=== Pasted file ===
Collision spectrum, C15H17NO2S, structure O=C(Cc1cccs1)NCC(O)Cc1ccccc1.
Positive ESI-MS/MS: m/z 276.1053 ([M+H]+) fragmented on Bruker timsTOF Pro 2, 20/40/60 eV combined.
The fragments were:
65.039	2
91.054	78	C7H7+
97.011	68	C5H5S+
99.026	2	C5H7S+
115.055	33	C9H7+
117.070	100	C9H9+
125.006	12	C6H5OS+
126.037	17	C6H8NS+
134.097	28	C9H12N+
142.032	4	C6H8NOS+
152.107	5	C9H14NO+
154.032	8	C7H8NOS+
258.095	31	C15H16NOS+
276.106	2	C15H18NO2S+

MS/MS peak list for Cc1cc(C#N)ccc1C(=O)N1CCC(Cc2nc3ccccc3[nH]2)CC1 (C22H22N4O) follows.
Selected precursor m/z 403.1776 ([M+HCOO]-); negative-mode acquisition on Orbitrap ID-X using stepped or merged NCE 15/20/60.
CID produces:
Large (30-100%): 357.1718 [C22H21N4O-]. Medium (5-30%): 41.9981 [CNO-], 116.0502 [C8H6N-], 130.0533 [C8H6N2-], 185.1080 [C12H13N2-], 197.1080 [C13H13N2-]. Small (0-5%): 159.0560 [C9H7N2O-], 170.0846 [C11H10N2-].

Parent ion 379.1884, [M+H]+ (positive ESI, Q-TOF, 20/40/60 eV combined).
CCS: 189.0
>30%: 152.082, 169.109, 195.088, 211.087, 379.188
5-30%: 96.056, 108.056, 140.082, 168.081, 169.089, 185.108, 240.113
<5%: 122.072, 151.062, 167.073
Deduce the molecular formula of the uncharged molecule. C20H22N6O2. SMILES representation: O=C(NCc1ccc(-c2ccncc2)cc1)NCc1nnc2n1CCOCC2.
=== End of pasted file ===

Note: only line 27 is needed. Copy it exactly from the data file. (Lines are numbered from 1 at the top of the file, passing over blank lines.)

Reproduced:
Deduce the molecular formula of the uncharged molecule. C20H22N6O2. SMILES representation: O=C(NCc1ccc(-c2ccncc2)cc1)NCc1nnc2n1CCOCC2.